Another possible 80/20 rule could be that 80% of people only practice well 20% of the time.

    • A

      Dec 28, 2013 at 11:42 am

      20% of the people who play golf don’t practice 80% of the time

      • A

        Dec 28, 2013 at 11:44 am

        80% of the people can only play 20% of their lives so they never really get better

  7. Ewan S Fallon

    Dec 26, 2013 at 4:25 pm

    Well done Jaacob. Helping to demystify the golf swing is most worthy. Then I was surprised and pleased to read your take on the “flip” . I read one article which likened the final part of the Austin swing to the slap shot in ice hockey. Myself I have always thought that the flip shot could just be a good shot that didn’t use the hips or shoulders and could be good if those members were included, if you know what I mean. – I have a home video on it if anybody is interested. How true about people wrongly changing things trying to improve. Tiger comes to mind maybe trying to hit the fairway by following more down the line through impact, and making it worse. then it looks like he maybe “infected” friend McIlroy with the same swing thought, so that both had a traumatic period in their career trying to improve.- just guessing of course, but who knows? Anyway Jaacob keep up the good work !!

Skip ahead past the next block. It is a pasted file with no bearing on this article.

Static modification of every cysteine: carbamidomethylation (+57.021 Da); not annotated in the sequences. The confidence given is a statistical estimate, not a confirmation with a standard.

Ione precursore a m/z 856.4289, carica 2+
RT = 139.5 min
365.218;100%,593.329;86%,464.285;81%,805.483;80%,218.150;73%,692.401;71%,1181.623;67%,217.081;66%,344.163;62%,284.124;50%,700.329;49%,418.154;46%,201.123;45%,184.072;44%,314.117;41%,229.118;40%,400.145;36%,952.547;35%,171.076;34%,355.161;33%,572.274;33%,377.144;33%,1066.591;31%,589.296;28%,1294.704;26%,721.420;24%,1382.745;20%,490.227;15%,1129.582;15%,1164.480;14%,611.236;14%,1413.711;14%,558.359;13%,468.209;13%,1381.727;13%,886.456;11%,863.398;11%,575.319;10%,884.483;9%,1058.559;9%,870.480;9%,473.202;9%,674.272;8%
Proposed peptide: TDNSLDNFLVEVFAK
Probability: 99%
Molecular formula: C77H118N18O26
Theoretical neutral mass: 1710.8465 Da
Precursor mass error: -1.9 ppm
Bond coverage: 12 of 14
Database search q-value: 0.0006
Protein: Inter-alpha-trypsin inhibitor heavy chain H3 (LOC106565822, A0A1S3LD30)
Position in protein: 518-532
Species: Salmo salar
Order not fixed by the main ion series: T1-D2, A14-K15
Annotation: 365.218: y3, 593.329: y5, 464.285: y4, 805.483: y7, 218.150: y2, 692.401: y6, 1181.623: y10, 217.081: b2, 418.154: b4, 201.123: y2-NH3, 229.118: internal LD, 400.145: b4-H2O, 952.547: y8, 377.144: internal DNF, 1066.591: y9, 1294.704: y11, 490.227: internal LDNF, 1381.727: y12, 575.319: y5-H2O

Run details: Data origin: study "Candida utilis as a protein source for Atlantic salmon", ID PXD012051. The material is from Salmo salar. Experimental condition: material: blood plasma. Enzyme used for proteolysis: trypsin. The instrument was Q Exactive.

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Golf 101: Why do I chunk it?